Reading Time: 3 minutes It’s not the first cigar to boast tercio bale aging, but when Macanudo added this limited production blend to their Inspirado line Gary couldn’t resist taking the Toro for a test drive. Watch his entire review now.
#nowsmoking: Sir Robert Peel Toro (Natural)
#nowsmoking: Protocol Sir Robert Peel Natural Toro
Protocol Sir Robert Peel Cigar Review – Toro (Natural)
Factory: Tabacalera La Zona – Estelí, Nicaragua
Size: 6″ x 52, Box-pressed
Wrapper: Ecuadorian Rosado
Where It’s At
First, give me the back story. . .
The Protocol Sir Robert Peel cigars from Cubariqueño Cigar Co, are named for the man known as “the father of modern-day policing.” Cubariqueño’s founders, Juan Cancel and Bill Ives were police officers, and this selection continues the policing themes that are exhibited in all Protocol cigars.
Sir Robert Peel (1788-1850) served twice as Prime Minister of the United Kingdom and Home Secretary. In 1829 Peel founded the Metropolitan Police Service, which today is known as Scotland Yard. Peel was also known for enacting significant reforms to police work, and was the architect of the Peelian Principles that became the police code of ethics.
The Sir Robert Peel line is made at La Zona Cigar Factory in Estelí, Nicaragua and offered in two blends with all Nicaraguan binder and filler cores. The cigar reviewed here is has an Ecuadorian Rosado wrapper, while its sister blend is rolled in a Pennsylvania Broadleaf Maduro wrapper. Both cigars are handcrafted in only one size, a 6″ x 52 box-pressed Toro. The cigars are presented in 10-count boxes and come with an MSRP of $11.95/cigar (at press time).
Let’s talk construction. How well is it made?
Incredibly well. The box pressing is more rounded than square, which is intentional. The wrapper is pristine and has and displays a semi-gloss oiliness. It’s seamlessly rolled and pressed, and affixed with a neat, triple seam cap. The cigar shows no soft spots and has nice weight and feel in the hand. The band, which displays the image of Sir Robert Peel, echoes some of the American cigars of the early 20th century that featured photos of senators, presidents, governors, et al. A yellow silk secondary band is located at the foot of the cigar.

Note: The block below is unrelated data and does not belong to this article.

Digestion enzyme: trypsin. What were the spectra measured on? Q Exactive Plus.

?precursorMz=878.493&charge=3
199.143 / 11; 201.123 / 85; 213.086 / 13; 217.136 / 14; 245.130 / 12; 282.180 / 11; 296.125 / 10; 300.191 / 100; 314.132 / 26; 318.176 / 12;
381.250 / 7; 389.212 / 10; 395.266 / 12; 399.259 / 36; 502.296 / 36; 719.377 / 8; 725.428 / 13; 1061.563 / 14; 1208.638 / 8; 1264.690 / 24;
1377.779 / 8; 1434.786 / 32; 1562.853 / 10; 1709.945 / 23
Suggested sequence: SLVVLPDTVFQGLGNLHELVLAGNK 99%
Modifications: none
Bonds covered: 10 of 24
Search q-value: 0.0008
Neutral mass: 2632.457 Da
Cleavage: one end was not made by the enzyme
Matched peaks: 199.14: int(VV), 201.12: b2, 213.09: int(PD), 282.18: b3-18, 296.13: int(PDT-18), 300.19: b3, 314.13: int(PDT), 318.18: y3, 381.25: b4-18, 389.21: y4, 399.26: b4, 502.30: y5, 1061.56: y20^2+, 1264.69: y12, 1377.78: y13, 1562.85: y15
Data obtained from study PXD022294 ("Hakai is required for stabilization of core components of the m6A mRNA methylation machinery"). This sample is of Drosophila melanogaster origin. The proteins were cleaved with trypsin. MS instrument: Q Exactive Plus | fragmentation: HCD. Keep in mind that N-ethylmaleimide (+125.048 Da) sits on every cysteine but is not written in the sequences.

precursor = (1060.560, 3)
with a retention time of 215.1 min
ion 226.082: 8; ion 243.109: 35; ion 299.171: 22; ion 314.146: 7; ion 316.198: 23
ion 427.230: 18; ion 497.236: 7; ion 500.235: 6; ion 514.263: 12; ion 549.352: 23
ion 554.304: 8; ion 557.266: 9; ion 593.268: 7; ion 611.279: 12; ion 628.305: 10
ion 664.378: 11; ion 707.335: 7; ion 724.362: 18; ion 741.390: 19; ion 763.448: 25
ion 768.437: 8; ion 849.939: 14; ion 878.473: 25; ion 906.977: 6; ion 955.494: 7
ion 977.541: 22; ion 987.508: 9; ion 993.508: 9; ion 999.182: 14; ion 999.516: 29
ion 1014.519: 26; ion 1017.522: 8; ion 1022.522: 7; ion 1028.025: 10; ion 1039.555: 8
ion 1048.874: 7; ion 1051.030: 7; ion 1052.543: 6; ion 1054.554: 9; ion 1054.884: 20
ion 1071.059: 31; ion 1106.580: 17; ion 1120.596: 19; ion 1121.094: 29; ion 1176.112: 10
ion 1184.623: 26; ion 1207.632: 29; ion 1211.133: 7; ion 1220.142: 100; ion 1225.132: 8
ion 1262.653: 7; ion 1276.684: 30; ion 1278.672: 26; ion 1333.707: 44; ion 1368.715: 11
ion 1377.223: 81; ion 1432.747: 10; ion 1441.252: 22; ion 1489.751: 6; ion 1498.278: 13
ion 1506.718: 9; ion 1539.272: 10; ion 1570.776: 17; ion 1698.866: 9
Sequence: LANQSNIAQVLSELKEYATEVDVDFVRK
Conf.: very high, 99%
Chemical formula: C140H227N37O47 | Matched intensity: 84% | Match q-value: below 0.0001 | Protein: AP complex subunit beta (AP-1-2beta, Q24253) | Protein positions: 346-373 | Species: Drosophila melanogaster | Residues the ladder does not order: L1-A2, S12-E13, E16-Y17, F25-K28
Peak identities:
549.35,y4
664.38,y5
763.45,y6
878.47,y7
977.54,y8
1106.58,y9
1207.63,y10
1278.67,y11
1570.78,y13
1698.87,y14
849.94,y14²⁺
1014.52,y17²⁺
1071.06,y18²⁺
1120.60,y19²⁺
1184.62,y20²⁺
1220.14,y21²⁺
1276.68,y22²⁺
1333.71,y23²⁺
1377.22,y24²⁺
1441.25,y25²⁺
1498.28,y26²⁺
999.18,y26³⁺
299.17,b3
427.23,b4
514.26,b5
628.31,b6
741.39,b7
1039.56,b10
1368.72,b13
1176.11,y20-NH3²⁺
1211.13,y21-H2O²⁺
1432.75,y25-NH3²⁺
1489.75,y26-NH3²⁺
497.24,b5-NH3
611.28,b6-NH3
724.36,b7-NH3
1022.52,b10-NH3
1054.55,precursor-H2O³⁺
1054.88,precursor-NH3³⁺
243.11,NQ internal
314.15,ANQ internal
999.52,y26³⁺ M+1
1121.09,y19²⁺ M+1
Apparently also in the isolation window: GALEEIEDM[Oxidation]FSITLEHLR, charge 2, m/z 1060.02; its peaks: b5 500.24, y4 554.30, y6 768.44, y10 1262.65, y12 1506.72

So, how does it smoke?
Creamy and dreamy. This Toro starts out very smooth with a mellow to medium body, and builds to medium-plus in the latter stages. The cigar burns evenly, never requiring any touch-ups or relights. There’s plenty of dense, creamy smoke throughout, emitting an earthy-woody aroma. The flavors were pretty consistent, too, offering some interesting change-ups along the way. Retrohales were more spicy than peppery, so there was no residual sting left in our noses. However, Khuong picked-up more flavors in the retro than I did.
What are the primary flavor notes?
Earth, spice, cedar, sweet tobacco, light pepper. An earthy-spicy start transitions to a spicy, woody smoke with notes of sweet tobacco and some light peppery spice that lingers on the finish. We were pretty much in-sync on this.
So, is it complex?
Based on how the peppery spice seemed to ebb and flow, you could say this was a complex cigar. I think Khuong put it best when he said, “It’s keeping me interested,” which is usually a good sign that a cigar is taking some nice twists and turns.
What drinks can I pair with it?
Khuong suggested a bold IPA beer with this cigar. I thought it would go well with a Daquiri or a dark, añejo rum. Bourbon would go nicely, too. We both agreed the cigar goes well with coffee, but an espresso might be even better for this cigar.
(For more cigar pairing ideas, see our cigar pairing guide.)
Tell me who this cigar is for.
We both felt this cigar would be better appreciated by more experienced cigar smokers for its full-flavor and complexity. It’s also a bit pricy for a lot of n00bs, but I think a good number of newer smokers would really like the flavor profile. This cigar has a little bit of everything going on, especially with this Ecuadorian Rosado wrapper.
Bottom line: Is it humidor worthy?
For sure. Fans of Protocol have already jumped all over this Sir Robert Peel cigar. The initial boxes we received at Famous Smoke Shop sold-out virtually overnight. That said, anyone who follows Erik Espinosa’s cigars will be pretty thrilled with this blend, too. It checks all the boxes.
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